If These Walls Could Talk


The penthouses inside the historic Hollywood Roosevelt hotel are made new while celebrating the past

The living area in the Johnny Grant apartment features a vintage sofa from Antique Revival and a draper made by AP Drapery Design. Photos courtesy of the Hollywood Roosevelt.

Historic places and spaces are often deeply rooted in shaping the history of a city. And one specific property comes to mind when reflecting on L.A.’s glamorous and sometimes scandalous relationship with the entertainment industry—the Hollywood Roosevelt hotel.

Black-and-white checkered floors, created with stone from DDS and Architectural Surfaces Group, dance across a living room.
Photos courtesy of the Hollywood Roosevelt.

Built in 1927, the iconic hot spot was the known playground for Hollywood greats including Marilyn Monroe, Charlie Chaplin and Clark Gable. Located just steps from the Walk of Fame, today’s celebrities can often be found hosting celebrations for their own star unveiling in one of the hotel’s main spaces, which were updated by Yabu Pushelberg, or at one of the exclusive penthouses recently rethought by L.A.-based designer Kevin Klein. “The renovation was inspired by the need to maximize the utility of the most covetable real estate within the hotel—the rooftop and top-floor suites,” says Klein. “With 360-degree views of the city and a shared 2,500-plus-square-foot rooftop, the suites are simply too valuable to have sitting in any condition other than perfection.”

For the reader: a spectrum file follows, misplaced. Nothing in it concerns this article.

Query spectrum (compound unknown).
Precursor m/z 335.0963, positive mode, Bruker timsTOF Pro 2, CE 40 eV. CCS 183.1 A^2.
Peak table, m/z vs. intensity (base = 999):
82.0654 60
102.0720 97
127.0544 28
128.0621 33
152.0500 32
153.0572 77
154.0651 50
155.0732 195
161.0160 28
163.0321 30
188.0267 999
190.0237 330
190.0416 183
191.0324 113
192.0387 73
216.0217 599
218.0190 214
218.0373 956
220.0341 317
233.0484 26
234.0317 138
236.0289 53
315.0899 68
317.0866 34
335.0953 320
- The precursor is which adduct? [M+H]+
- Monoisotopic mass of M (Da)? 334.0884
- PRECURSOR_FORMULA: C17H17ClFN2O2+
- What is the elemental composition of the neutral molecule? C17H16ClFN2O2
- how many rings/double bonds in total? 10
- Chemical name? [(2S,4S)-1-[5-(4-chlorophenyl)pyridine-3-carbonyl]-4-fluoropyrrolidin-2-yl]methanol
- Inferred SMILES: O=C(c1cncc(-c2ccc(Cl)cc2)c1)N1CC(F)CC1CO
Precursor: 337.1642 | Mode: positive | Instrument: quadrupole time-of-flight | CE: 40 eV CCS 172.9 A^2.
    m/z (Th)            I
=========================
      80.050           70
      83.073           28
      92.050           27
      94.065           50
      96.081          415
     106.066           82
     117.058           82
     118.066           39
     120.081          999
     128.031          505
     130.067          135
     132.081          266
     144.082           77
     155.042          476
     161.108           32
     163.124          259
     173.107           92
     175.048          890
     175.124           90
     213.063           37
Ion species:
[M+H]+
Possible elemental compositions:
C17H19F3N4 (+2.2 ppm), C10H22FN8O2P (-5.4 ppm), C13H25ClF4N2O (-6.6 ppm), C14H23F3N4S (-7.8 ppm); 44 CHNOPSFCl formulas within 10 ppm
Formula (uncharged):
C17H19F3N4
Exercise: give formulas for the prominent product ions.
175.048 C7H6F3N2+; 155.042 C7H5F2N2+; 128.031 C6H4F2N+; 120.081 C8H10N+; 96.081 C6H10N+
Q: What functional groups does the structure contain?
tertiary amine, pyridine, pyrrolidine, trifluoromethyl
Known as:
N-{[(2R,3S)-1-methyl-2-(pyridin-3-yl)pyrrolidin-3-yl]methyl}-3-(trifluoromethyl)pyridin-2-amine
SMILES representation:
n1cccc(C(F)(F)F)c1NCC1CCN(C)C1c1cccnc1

A custom banquette is covered in Tiger Mountain by Dedar. Photos courtesy of the Hollywood Roosevelt.

Designed with a dual purpose—for hosting intimate private events and housing long-stay guests—the suites were customized with materials and finishes which pay homage to L.A.’s artistic culture while making guests feel at home. “The suites are tailored to be like single-family homes than a typical hotel room,” he says. “You can actually live in these suites and have no reason to leave.”

A richly maroon-hued kitchen was designed to match the Fisher & Paykel appliances. Photos courtesy of the Hollywood Roosevelt.

Since the hotel played host for the first Academy Awards and is located in the heart of Hollywood, Klein and his team imposed a design that paid tribute to its heritage without being too predictable. “We wanted to make sure that some facet of Hollywood glamour was felt in the design,” he recalls. “We didn’t want to be too over-the-top with the stylistic notes, but we definitely wanted to make sure that there were nuanced hints of the heyday of Hollywood opulence.”

The primary suite in the Johnny Grant apartment features a custom bouclé bed and vintage table lamps found at Balder Design.
Photos courtesy of the Hollywood Roosevelt.

When stepping inside the 2,100-square-foot Gable Lombard penthouse, which features two bedrooms, three bathrooms, a sunken living room and sunken bar, you understand the intention. Wood-clad walls adorned with Murano sconces, marble-checkered floors and lush upholstered furniture capture the sultry essence of the past while ushering the space into current culture. Named after the legendary radio host and TV producer Johnny Grant, the 2,800-square-foot apartment next door features a dedicated elevator and dining area equipped to host up to 16 guests.

The primary bathroom inside the Gable Lombard penthouse features fixtures from Waterworks, vintage Murano lighting and marble checkered floors. Photos courtesy of the Hollywood Roosevelt.

“We wanted the guests entering the suites to be uncertain whether the renovation had been completed in the 2020s or the 1920s,” Klein remarks. “We obviously had to ensure each space felt new and updated, but at the same time we needed them to feel lived in, timeless and of a previous generation.”